Peers are preparing plans to legalise the gene-editing of crops in England, a move that scientists say would offer the nation a chance to develop and grow hardier, more nutritious varieties.
The change will be proposed when the current Agriculture Bill reaches its committee stages in the House of Lords next month, and is supported by a wide number of peers who believe such a move is long overdue. At present, the practice is highly restricted by EU regulations.
The plan would involve introducing an amendment to the bill to give the secretary of state for environment, food and rural affairs the power to make changes to the Environmental Protection Act, alterations that would no longer restrict gene-editing in England. The rest of the UK would need separate legislation.
Gene-editing of plants and animals is controlled by the same strict European laws that govern genetically modified (GM) organisms. However, scientists say gene-editing is cheaper, faster, simpler, safer and more precise than GM technology.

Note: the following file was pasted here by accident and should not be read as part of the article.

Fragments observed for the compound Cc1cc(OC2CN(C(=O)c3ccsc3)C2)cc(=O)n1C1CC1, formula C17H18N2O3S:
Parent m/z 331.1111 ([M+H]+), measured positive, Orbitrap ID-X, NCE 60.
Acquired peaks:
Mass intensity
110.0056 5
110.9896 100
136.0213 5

As they point out, GM technology involves the transfer of entire genes or groups of genes from one species to another while the more recently developed techniques of gene-editing merely involve making slight changes to existing genes in a plant or animal and are considered to be just as safe as traditional plant breeding techniques.
“Early benefits for UK agriculture could include gluten-free wheat, disease-resistant sugar beet and potatoes that are even healthier than those that we have now,” said plant scientist Professor David Baulcombe of Cambridge University.
This enthusiasm is also shared by peers who have argued that the wide use of gene editing of crops could give the nation a key advantage in agriculture and in the food industry after Brexit.